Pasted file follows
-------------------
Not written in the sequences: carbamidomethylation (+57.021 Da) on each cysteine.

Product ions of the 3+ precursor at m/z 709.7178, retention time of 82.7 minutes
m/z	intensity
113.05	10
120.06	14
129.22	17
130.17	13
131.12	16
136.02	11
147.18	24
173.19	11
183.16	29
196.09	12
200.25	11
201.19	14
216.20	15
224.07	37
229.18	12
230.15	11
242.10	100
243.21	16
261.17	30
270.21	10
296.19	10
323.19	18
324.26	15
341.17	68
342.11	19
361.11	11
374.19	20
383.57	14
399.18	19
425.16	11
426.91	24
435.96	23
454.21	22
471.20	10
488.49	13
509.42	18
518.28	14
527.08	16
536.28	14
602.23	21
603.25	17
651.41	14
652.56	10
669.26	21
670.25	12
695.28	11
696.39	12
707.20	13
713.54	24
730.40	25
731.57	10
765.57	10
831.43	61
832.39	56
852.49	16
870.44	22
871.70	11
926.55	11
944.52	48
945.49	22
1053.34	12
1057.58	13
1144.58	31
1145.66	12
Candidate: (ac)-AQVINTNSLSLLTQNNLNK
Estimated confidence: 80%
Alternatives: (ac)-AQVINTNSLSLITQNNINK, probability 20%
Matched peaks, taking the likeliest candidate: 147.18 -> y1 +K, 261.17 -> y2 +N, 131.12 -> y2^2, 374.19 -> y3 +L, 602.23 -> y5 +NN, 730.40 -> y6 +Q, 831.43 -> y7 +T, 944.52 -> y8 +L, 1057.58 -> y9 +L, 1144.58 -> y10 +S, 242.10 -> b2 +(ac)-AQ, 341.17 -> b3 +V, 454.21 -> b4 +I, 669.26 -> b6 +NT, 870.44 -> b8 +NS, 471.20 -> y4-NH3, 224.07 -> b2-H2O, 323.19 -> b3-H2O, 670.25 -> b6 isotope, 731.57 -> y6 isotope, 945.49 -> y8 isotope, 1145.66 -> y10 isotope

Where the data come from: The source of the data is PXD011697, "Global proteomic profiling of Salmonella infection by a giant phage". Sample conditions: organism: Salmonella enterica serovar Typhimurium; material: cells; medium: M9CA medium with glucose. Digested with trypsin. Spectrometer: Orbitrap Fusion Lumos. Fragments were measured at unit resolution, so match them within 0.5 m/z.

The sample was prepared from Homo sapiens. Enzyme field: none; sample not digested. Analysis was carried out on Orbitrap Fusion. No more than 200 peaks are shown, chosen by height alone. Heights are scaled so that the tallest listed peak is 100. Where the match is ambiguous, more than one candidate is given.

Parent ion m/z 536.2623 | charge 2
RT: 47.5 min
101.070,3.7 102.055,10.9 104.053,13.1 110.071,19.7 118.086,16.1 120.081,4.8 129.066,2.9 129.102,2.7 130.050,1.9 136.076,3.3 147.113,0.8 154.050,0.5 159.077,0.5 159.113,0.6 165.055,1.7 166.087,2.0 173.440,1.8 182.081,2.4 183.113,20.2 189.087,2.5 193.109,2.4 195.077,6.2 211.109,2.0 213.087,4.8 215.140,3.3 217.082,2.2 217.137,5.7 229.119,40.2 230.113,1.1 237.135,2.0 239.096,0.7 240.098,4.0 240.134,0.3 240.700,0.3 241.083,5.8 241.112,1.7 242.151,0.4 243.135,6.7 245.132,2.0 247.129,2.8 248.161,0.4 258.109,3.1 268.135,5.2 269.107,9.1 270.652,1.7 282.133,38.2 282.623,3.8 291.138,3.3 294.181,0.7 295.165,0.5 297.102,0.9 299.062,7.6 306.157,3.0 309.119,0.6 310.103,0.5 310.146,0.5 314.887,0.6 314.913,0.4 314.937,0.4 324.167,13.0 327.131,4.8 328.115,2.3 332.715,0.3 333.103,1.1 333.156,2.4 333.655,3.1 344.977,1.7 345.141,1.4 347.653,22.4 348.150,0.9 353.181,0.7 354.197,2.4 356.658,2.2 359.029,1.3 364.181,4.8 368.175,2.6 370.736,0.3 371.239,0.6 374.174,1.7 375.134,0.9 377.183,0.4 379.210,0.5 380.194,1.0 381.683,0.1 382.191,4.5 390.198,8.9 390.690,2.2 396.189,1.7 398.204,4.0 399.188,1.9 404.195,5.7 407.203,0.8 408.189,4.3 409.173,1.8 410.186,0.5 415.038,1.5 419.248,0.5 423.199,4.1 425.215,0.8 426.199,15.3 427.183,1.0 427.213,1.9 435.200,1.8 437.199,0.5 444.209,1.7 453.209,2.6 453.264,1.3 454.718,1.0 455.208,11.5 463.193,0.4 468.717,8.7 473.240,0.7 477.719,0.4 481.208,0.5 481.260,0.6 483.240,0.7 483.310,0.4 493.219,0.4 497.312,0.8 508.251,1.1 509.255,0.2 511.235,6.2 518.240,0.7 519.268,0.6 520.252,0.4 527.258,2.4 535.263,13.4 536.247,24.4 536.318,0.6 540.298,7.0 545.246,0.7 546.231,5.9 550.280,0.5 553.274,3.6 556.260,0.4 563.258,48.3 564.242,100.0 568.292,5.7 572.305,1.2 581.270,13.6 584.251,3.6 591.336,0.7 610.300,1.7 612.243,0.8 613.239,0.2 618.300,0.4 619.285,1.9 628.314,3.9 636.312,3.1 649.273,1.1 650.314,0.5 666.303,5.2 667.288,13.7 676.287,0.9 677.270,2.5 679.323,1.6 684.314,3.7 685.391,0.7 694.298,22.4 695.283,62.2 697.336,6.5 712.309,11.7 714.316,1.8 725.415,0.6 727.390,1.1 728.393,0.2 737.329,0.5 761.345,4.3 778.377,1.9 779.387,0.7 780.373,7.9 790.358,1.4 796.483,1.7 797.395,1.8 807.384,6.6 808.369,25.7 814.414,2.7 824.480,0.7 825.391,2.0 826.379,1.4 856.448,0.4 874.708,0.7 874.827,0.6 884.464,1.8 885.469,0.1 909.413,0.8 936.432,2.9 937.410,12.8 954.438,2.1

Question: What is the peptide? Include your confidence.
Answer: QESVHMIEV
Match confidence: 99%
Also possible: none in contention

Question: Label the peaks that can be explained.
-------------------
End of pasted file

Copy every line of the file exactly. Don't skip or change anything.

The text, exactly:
Not written in the sequences: carbamidomethylation (+57.021 Da) on each cysteine.

Product ions of the 3+ precursor at m/z 709.7178, retention time of 82.7 minutes
m/z	intensity
113.05	10
120.06	14
129.22	17
130.17	13
131.12	16
136.02	11
147.18	24
173.19	11
183.16	29
196.09	12
200.25	11
201.19	14
216.20	15
224.07	37
229.18	12
230.15	11
242.10	100
243.21	16
261.17	30
270.21	10
296.19	10
323.19	18
324.26	15
341.17	68
342.11	19
361.11	11
374.19	20
383.57	14
399.18	19
425.16	11
426.91	24
435.96	23
454.21	22
471.20	10
488.49	13
509.42	18
518.28	14
527.08	16
536.28	14
602.23	21
603.25	17
651.41	14
652.56	10
669.26	21
670.25	12
695.28	11
696.39	12
707.20	13
713.54	24
730.40	25
731.57	10
765.57	10
831.43	61
832.39	56
852.49	16
870.44	22
871.70	11
926.55	11
944.52	48
945.49	22
1053.34	12
1057.58	13
1144.58	31
1145.66	12
Candidate: (ac)-AQVINTNSLSLLTQNNLNK
Estimated confidence: 80%
Alternatives: (ac)-AQVINTNSLSLITQNNINK, probability 20%
Matched peaks, taking the likeliest candidate: 147.18 -> y1 +K, 261.17 -> y2 +N, 131.12 -> y2^2, 374.19 -> y3 +L, 602.23 -> y5 +NN, 730.40 -> y6 +Q, 831.43 -> y7 +T, 944.52 -> y8 +L, 1057.58 -> y9 +L, 1144.58 -> y10 +S, 242.10 -> b2 +(ac)-AQ, 341.17 -> b3 +V, 454.21 -> b4 +I, 669.26 -> b6 +NT, 870.44 -> b8 +NS, 471.20 -> y4-NH3, 224.07 -> b2-H2O, 323.19 -> b3-H2O, 670.25 -> b6 isotope, 731.57 -> y6 isotope, 945.49 -> y8 isotope, 1145.66 -> y10 isotope

Where the data come from: The source of the data is PXD011697, "Global proteomic profiling of Salmonella infection by a giant phage". Sample conditions: organism: Salmonella enterica serovar Typhimurium; material: cells; medium: M9CA medium with glucose. Digested with trypsin. Spectrometer: Orbitrap Fusion Lumos. Fragments were measured at unit resolution, so match them within 0.5 m/z.

The sample was prepared from Homo sapiens. Enzyme field: none; sample not digested. Analysis was carried out on Orbitrap Fusion. No more than 200 peaks are shown, chosen by height alone. Heights are scaled so that the tallest listed peak is 100. Where the match is ambiguous, more than one candidate is given.

Parent ion m/z 536.2623 | charge 2
RT: 47.5 min
101.070,3.7 102.055,10.9 104.053,13.1 110.071,19.7 118.086,16.1 120.081,4.8 129.066,2.9 129.102,2.7 130.050,1.9 136.076,3.3 147.113,0.8 154.050,0.5 159.077,0.5 159.113,0.6 165.055,1.7 166.087,2.0 173.440,1.8 182.081,2.4 183.113,20.2 189.087,2.5 193.109,2.4 195.077,6.2 211.109,2.0 213.087,4.8 215.140,3.3 217.082,2.2 217.137,5.7 229.119,40.2 230.113,1.1 237.135,2.0 239.096,0.7 240.098,4.0 240.134,0.3 240.700,0.3 241.083,5.8 241.112,1.7 242.151,0.4 243.135,6.7 245.132,2.0 247.129,2.8 248.161,0.4 258.109,3.1 268.135,5.2 269.107,9.1 270.652,1.7 282.133,38.2 282.623,3.8 291.138,3.3 294.181,0.7 295.165,0.5 297.102,0.9 299.062,7.6 306.157,3.0 309.119,0.6 310.103,0.5 310.146,0.5 314.887,0.6 314.913,0.4 314.937,0.4 324.167,13.0 327.131,4.8 328.115,2.3 332.715,0.3 333.103,1.1 333.156,2.4 333.655,3.1 344.977,1.7 345.141,1.4 347.653,22.4 348.150,0.9 353.181,0.7 354.197,2.4 356.658,2.2 359.029,1.3 364.181,4.8 368.175,2.6 370.736,0.3 371.239,0.6 374.174,1.7 375.134,0.9 377.183,0.4 379.210,0.5 380.194,1.0 381.683,0.1 382.191,4.5 390.198,8.9 390.690,2.2 396.189,1.7 398.204,4.0 399.188,1.9 404.195,5.7 407.203,0.8 408.189,4.3 409.173,1.8 410.186,0.5 415.038,1.5 419.248,0.5 423.199,4.1 425.215,0.8 426.199,15.3 427.183,1.0 427.213,1.9 435.200,1.8 437.199,0.5 444.209,1.7 453.209,2.6 453.264,1.3 454.718,1.0 455.208,11.5 463.193,0.4 468.717,8.7 473.240,0.7 477.719,0.4 481.208,0.5 481.260,0.6 483.240,0.7 483.310,0.4 493.219,0.4 497.312,0.8 508.251,1.1 509.255,0.2 511.235,6.2 518.240,0.7 519.268,0.6 520.252,0.4 527.258,2.4 535.263,13.4 536.247,24.4 536.318,0.6 540.298,7.0 545.246,0.7 546.231,5.9 550.280,0.5 553.274,3.6 556.260,0.4 563.258,48.3 564.242,100.0 568.292,5.7 572.305,1.2 581.270,13.6 584.251,3.6 591.336,0.7 610.300,1.7 612.243,0.8 613.239,0.2 618.300,0.4 619.285,1.9 628.314,3.9 636.312,3.1 649.273,1.1 650.314,0.5 666.303,5.2 667.288,13.7 676.287,0.9 677.270,2.5 679.323,1.6 684.314,3.7 685.391,0.7 694.298,22.4 695.283,62.2 697.336,6.5 712.309,11.7 714.316,1.8 725.415,0.6 727.390,1.1 728.393,0.2 737.329,0.5 761.345,4.3 778.377,1.9 779.387,0.7 780.373,7.9 790.358,1.4 796.483,1.7 797.395,1.8 807.384,6.6 808.369,25.7 814.414,2.7 824.480,0.7 825.391,2.0 826.379,1.4 856.448,0.4 874.708,0.7 874.827,0.6 884.464,1.8 885.469,0.1 909.413,0.8 936.432,2.9 937.410,12.8 954.438,2.1

Question: What is the peptide? Include your confidence.
Answer: QESVHMIEV
Match confidence: 99%
Also possible: none in contention

Question: Label the peaks that can be explained.